March 8 in Poland: Still Marching Together for Freedom and Equality

Anna Wilkowska-Landowska

International Women's Day demonstrations in Poland for have changed the day from one to give flowers and chocolate to women to a day to make demands to end discrimination and stereotyping.

The 8th of March, Women’s
Day, in Poland is a event that used to be just another opportunity for
men to buy their girlfriends, wives and mothers flowers and chocolates.
For some time, however, it’s been
known as the biggest festival of women’s rights.
That is the day women come out on the streets of Polish cities.

For 10 years now, the International
Women’s Day has been an opportunity for women to voice their opinions and
persuade people that women share common interests and promote the idea that they should
be more active and independent: do business, get into politics, demand
equality within the family and in the workplace. For 10 years, the
Polish organization called Porozumienie Kobiet 8 Marca (March 8 Women’s
Alliance), supported by many women’s groups, has been organizing the
biggest demonstration of women’s rights supporters, widely known as
Manifa (march of protesters). It has become a grassroots democratic
movement. The Manifas are being organized in many Polish cities, by
local committees, comprised of NGOs, university gender studies programs, scientific
associations, and informal groups or individuals.  

When organized for the first
time, Manifa gathered only 200 participants, but last year there were almost 4,000 people. That also demonstrates the great need for having initiatives
like that and for creating a spectacular event highlighting the role of
women and the concerns and problems women face in our country. But in
the beginning, media perceived these demonstrations as gatherings
of "strange women feminists, showing their dislike of men." Today
though, they already know that instead of, or rather, in addition to, flowers,
women deserve to change of discrimination and stereotyped beliefs
they suffer from. As one of the protesters in 2008 said, "Women are
everywhere, they are 50% of the society. Yet their voice is not being
heard. Women issues and problems women have are ignored and marginalised.
We are fed up with this. Therefore it’s high time we did something
about it."

Each year Polish women taking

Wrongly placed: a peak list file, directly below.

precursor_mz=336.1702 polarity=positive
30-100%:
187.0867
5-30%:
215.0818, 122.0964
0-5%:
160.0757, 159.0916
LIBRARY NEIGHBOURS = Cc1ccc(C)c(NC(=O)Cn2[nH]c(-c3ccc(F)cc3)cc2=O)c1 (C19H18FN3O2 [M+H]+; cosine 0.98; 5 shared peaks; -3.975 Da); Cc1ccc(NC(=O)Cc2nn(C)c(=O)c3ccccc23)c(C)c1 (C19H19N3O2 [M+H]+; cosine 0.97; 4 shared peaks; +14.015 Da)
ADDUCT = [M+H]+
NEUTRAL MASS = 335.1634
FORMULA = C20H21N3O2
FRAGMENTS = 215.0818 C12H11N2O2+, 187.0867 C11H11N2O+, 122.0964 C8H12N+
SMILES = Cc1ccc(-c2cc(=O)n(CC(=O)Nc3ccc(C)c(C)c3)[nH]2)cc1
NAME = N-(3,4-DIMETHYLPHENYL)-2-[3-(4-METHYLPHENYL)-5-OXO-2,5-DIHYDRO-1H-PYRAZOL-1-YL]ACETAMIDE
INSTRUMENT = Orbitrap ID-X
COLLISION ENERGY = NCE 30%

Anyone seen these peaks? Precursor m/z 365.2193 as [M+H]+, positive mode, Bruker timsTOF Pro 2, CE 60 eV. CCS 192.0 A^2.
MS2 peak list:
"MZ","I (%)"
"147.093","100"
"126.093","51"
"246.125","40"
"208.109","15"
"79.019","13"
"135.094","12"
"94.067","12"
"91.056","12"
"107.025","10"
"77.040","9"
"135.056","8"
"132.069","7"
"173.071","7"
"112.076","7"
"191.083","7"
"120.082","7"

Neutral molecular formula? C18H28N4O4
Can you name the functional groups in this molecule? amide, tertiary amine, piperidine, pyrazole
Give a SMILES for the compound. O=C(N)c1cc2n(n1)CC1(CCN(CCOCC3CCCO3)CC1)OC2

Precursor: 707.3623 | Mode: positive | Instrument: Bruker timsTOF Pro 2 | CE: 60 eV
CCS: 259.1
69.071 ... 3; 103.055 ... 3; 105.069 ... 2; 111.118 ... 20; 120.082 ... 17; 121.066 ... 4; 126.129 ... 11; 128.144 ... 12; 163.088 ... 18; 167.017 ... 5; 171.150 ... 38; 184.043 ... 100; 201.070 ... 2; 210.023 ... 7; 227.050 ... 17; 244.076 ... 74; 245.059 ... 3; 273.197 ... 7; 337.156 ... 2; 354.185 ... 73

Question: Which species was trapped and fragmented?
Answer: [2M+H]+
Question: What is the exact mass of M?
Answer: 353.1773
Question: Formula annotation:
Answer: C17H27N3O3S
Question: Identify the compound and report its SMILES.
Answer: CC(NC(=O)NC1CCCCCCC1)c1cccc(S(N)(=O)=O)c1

part in Manifas are voicing different priorities within the area of
women’s rights, which for them seem to be
the most important and need to be addressed immediately. Among the demands,
they make are: easy access to contraception; abolishing the gender
role stereotypes that people are socialized into; right to decide about
oneself and one’s body; no more treating women as sexual objects;
proper sex education in schools; and treating equally women who are elderly,
poor, homosexual, of different ethnicity, of low social standing or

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This year’s Manifa, to be held on Sunday, March 8, 2009,
is advertised by many women’s organizations using the following words:
"Come and Join Us Because … Poland is Ill." It is therefore aiming to highlight the problems connected with health, including a new law addressing in-vitro fertilization, which is currently being drafted by a bioethics
committee. The project is expected to regulate in vitro procedures including
protecting the rights of an embryo, forbidding the sale of sperm and
eggs, as well as banning the selection of eggs for fertilization. But, women’s groups claim, the draft law is very much influenced by
the Catholic ideology – the law will prevent single persons and also homosexual couples for accessing IVF. Also, the law will change
the existing provisions which oblige a doctor to inform its patient
who wants to undergo abortion about another doctor or clinic where such
a procedure may be performed if he or she refuses to perform one. After adoption of a new law, a woman will
not have a right to be provided with such information. The law may
also criminalize the use of certain types of contraceptives, like coil, or
morning-after pills, like Postinor. 

The demonstrators will also underline controversial ideas of the Ministry of Health regarding registering pregnancies
in Poland (see: Pregnant
in Poland? Government Considers Tracking You for Illegal Abortion
and not allowing for voluntary anesthetization during delivery (see: Poland Says No
to Pain-Free Childbirth
all of which raised serious concerns among women as to whether they
are willing to become mothers, if basic health guarantees are not ensured
or seem to be at stake.  

It is clear that health is
a fundamental prerequisite for a good life, for the ability to support
oneself, and for the enjoyment of other human rights. Of course, the
health of women matters, most of all, to women themselves. But it also
matters to their families, communities and societies. Therefore, it
should not be considered in isolation. In order to improve the health
of women, other determinants of women’s health status need to be analyzed.
That includes, among others, inequality in employment between women and
men, where equal pay is still practically inexistent – women are still
paid 25% less than men while holding the same positions. And unemployment,
where 60% of all unemployed are women.  Both of which influence
their ability to support themselves and their families, also in relation
to healthcare. 

Manifas are designed to be
cheerful events with lots of open-minded people, colorful clothes, but
with a serious message. By organizing manifas in many various cities
in Poland as part of the International Women’s Day celebrations, this
serious message could be heard more easily by a wider audience.  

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